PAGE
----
So, let’s write our letter.
Here’s our plan again with all our notes added in.
We’ve already decided on the greeting so we’ll start with paragraph 1.
In the first paragraph, you must state the reason for writing the letter, that is, its purpose.
Paragraph 1: Purpose – to apologise for the noise
Many students make the mistake of missing this purpose sentence out but it's very important. Including it will gain you marks.
It only requires one sentence. He’s an example appropriate to our letter of apology.
Top vocabulary tip: Do not use contractions in formal letters. They are informal language.
For a letter of apology to a friend, it would be appropriate to write, I’m writing to apologise / to say sorry for...
In the second paragraph, you write about bullet point 1.
Paragraph 2: explain the reason for the noise (bullet point 1)
Having the flat rewired
Remember to keep the language formal for this question. Aim for around 50 words for paragraph 2, 3 and 4. You could write something like this.
The third paragraph should cover the second bullet point.
Paragraph 3: offer your neighbour an apology (bullet point 2)
Sorry the noise has disturbed them
Paragraph 4 addresses the third bullet point.
Paragraph 4: tell them what action you will take (bullet point 3)
Ask electrician to be as quiet as possible. Pay for additional electrician so job finished sooner.
Now we just need to add the signoff we decided on earlier and our letter is complete.
Here is the finished letter.
To get some practice writing IELTS letters of apology, write a letter for the question below.
letter is to a friend so must be written in an informal tone and style. Use the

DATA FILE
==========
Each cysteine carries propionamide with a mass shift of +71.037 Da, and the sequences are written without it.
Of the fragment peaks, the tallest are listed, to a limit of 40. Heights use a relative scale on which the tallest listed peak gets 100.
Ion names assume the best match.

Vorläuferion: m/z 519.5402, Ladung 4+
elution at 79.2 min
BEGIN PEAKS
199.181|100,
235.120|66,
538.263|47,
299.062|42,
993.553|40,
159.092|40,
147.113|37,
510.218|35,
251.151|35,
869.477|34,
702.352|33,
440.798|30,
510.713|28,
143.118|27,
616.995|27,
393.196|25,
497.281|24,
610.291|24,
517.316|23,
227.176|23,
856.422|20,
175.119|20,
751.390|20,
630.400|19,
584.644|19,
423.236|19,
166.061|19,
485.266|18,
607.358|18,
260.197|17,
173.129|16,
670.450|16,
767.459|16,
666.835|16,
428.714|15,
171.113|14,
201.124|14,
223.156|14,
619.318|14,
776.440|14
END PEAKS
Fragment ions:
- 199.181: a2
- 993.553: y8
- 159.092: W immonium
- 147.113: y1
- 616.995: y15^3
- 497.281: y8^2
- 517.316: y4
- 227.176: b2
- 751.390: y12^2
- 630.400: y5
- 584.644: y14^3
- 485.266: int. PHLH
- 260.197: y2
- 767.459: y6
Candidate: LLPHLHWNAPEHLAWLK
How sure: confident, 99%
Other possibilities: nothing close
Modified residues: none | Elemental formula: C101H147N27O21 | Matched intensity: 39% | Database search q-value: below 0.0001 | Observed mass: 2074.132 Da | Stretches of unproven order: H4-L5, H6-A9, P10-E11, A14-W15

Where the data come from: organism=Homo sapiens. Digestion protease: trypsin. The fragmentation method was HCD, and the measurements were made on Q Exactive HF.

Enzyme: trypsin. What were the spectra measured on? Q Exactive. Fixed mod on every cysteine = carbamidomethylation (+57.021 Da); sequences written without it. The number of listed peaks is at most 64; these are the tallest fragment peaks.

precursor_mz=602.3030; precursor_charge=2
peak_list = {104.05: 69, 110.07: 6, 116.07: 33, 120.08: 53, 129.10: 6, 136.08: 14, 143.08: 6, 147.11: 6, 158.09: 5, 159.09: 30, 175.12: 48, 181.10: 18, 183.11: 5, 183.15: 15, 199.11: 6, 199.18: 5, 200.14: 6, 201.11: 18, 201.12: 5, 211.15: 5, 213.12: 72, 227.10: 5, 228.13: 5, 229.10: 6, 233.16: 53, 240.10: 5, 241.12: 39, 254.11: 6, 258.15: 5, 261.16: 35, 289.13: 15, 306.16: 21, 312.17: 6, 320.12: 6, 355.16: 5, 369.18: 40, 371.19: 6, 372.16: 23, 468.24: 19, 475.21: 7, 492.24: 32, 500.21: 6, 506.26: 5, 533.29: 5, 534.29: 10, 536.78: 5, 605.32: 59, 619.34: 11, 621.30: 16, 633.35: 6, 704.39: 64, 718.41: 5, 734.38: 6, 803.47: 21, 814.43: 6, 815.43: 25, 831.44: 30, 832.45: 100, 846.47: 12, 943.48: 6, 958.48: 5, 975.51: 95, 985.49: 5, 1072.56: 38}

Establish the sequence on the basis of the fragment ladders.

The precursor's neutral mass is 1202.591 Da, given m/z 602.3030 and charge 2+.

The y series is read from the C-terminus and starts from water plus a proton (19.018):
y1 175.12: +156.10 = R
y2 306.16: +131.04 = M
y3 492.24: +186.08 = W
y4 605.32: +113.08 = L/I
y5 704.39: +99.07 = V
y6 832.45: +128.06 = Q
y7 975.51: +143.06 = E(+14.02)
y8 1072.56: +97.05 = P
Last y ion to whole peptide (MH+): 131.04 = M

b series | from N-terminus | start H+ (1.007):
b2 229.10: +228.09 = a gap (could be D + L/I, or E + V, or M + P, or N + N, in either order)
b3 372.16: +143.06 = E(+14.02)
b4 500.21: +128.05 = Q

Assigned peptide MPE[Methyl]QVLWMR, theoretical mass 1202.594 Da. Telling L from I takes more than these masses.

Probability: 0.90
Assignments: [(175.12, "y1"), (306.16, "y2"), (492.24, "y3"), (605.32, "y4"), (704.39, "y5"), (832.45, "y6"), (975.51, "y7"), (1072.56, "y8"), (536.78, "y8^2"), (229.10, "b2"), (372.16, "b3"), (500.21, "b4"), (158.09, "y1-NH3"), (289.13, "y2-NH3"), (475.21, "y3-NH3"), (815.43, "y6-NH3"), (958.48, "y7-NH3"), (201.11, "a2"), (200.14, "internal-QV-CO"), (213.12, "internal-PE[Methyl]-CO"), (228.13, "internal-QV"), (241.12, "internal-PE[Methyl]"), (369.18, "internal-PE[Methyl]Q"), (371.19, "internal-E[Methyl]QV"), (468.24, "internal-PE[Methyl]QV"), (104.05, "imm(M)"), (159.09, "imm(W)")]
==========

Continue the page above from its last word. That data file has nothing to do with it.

planning structure I showed you above to plan before you start writing.
Here’s a sample letter. Can you identify the language and grammar structures I’ve used to give it an informal tone?
You'll find lessons on other common IELTS letter topics in the menu below.
Want to watch and listen to this lesson?
Click on this video.
IELTS General Writing – A summary of the test including important facts, test format & assessment.
Format – The format, the 7 topics, letter
structure, formal & informal, assessment & marking criteria, sample
questions. Essential information you need to know.
Letter Writing Tips – Learn top tips on how to meet the assessment and marking criteria and achieve a high score.
Letter Writing Structure – Find out how to use this easy to learn letter structure to write a high-scoring letter. Includes a model answer.
How To Plan a Letter – Learn a simple 5 step process & 6 part letter structure. Also, help to understand the question & generate ideas.
Formal or Informal – How to decide what type of
letter to write. Sample questions & 2 model letters.
Letter Writing Vocabulary – Learn useful phrases to help you achieve a high score. Also, know how to start & end your letter.
How To Write an Informal Letter – Step-by-step instructions, simple 4 step plan & 6 part letter structure, model letter.
How To Write a Formal Letter – Step-by-step instructions, simple 4 step plan & 6 part letter structure, model letter.
Letter Topics – Learn the 7 most common letter topics & other popular subjects. Includes 20 sample questions.